Sitting next to Andrew Bryant in the reunion picture is his neighbor, James F. Agnew (1839-1922). He lived on 111 acres less than two miles south of the Bryant’s. His grandfather, John Agnew, came from Ireland to Virginia, then to Sumner County in 1802. James was born in Maury County, his father John Jr., being an early settler. James served four years in Company B, 3rd (Clack’s) Tennessee Infantry. He was captured at Fort Donelson, paroled, then recaptured at Jackson, Mississippi. His younger brother, J.M., also a veteran, lived on 95 acres nearby.
Also serving in the 3rd Infantry, in Company E, was James Anderson Vincent (1840-1933) of Mooresville. His father was from North Carolina and his mother was from Virginia. Before the war, his widowed mother claimed she had more than $21,000 in personal property and $8,000 in real estate which made them the most prosperous of their nearby neighbors. After the war in 1870, she still valued the property at $8,000 but she claimed $1,000 in personal property. James Anderson, his wife, and infant lived next door. By 1902, James was widowed, living with his spinster daughter and a servant and seems to have achieved a measure of prosperity.
William Henry Watson (1845-1913) joined Company K of the 48th Tennessee Infantry, then Company G of the 9th Tennessee Cavalry. He was the son of Alexander Watson (1803 – 1875?) who came from England as an orphan boy without family. He came to Maury County some time before 1840 and eventually owned 210 acres in Culleoka. He married Patsy Jones who bore him six children.
Maple Watson Tindell (W.H.’s daughter) said this about the family:
Grandpa [Alexander] was afflicted with crippling rheumatism for twenty years in wheel chair before he died. Granny Patsy had a hard time providing for her flock, often knitting socks under the bed clothes when firewood was scarce…They owned their home and stock for tilling the ground and cows and hogs for milk and meat.
During the war, while W. H. was away fighting, Union soldiers pillaged Alexander’s farm, took all his stock, and shot his only milk cow in his front yard. They took the hind quarters and left the rest. He never recovered financially from the war. At his death, he owed $400 – which W. H. paid off.
According to his obituary, William H. Watson was considered by his fellow veterans as “one of the bravest who wore the gray” and was “universally esteemed” by them. He was a member of Forrest’s “old brigade,” consisting of the 4th, 8th, 9th, 10th, 11th Tennessee Cavalries. This was considered by many as “the finest body of cavalry in the western army.”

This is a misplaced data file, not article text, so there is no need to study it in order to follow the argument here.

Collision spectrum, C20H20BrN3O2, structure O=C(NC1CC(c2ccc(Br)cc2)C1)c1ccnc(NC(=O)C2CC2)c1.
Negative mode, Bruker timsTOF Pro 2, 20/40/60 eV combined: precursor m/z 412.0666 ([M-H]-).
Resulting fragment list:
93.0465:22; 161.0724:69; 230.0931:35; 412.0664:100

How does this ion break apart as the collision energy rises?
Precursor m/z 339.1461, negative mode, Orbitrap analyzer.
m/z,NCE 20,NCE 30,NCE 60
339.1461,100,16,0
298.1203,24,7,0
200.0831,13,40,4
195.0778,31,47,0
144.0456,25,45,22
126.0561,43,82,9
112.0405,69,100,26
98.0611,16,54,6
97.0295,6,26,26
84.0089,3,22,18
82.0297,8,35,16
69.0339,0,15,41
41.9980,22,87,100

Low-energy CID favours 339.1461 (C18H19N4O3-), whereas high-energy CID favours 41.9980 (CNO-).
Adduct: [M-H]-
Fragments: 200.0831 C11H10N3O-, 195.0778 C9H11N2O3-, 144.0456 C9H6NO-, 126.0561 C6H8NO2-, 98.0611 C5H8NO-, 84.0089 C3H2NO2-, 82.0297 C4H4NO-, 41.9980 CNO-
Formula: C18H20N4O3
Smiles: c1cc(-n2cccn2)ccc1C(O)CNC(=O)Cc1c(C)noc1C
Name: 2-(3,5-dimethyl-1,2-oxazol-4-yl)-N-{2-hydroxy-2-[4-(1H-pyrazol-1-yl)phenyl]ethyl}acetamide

Early in the war, he along with three of his boyhood friends (John and James Patterson, and Jim Craig), came down with typhoid fever right before the Fort Donelson debacle — likely they would have been captured otherwise. He was sick for several weeks then recovered, never to be excused from active service for the balance of the war, except for “a day and a half in the Chickamauga campaign…from overeating raw potatoes and raw pork.” He was wounded at Mossy Creek but kept fighting. He was never a prisoner.
He once told a writer about an incident during the fight at Dibbrell’s Ridge near Dandridge, Tennessee in late January, 1864. General W. T. Martin had ordered an ill-advised retreat while General G. G. Dibbrell of the 8th Cavalry turned the tide of battle by taking a strong position against a range of hills, blocking the enemy’s pursuit.
“…we received them with a yell and a shout that drove them back in great confusion,” said Dibbrell.
“…General Elliot retreated thirty-five miles before stopping and citizens reported his loss at 350 killed and wounded. He reported at Sevierville he had fought all of Longstreet’s Infantry. Our loss was two killed, five wounded, and three captured.”
During the fallback, three columns of Yankees quickly advanced and W. H. and his comrades hastily made a breastworks of a rotten log. When the Union soldiers fired, the Minnie balls ripped right through the log wounding seven men. Among them, Henry Payne’s right arm was shot off and Henry Cox’s face was disfigured by the rotten splinters. “He was a heap less better looking after that,” remembered W. H.
Like most of his comrades, Watson returned home after the war penniless but he worked at lumbering, logging, and rafting and, in time, became a very prosperous “stockman and trader.” In his old age, he moved to town and established a “livery stable, sales and hitch barn” at the bottom of the hill, at the east corner of 8th Street and South Main in Columbia.
Up the block at 9th Street, there was a wholesale grocery and tavern “for colored people” ran by a man named Lazarus. Maple Watson Tindall remembered “…[an] old blind black woman who played the accordion and sang songs that were old even then…She also had a tin cup for donations. A very colorful place.”
Many of his country friends would come into town to visit him and W. H. would always invite them for lunch. W. H.’s wife, Ellen Journey Watson (with whom he sired six boys and six girls), died when Maple, the youngest child, was six. Maple quit school at 15 to keep house for her father:
…So we lived with open house, I never felt I was imposed on because of the extra cooking and work. I was so gregarious that I enjoyed hostessing all comers. My daddy never liked oil cloth or any make shift tablecloth, nothing would do but white linen.
…When my mother lived we always went to Baptist Sunday School and Church, and to their picnics and socials. After she was gone, Pappy and I would shop around for religion, we always made a nice contribution. To contribute was a point of honor with him to always pay his way. Well, the outcome of this shopping around was that we were uncertain which sort of faith to embrace. They differed in detail so much that he never could decide. Once an old man prayed for ever so many things. On our way home, Pappy said, “He ought not to bother the Old Master that way, because he could gotten most of that for himself”. He was devout and on Sunday afternoons he would have me read aloud from the Good Book.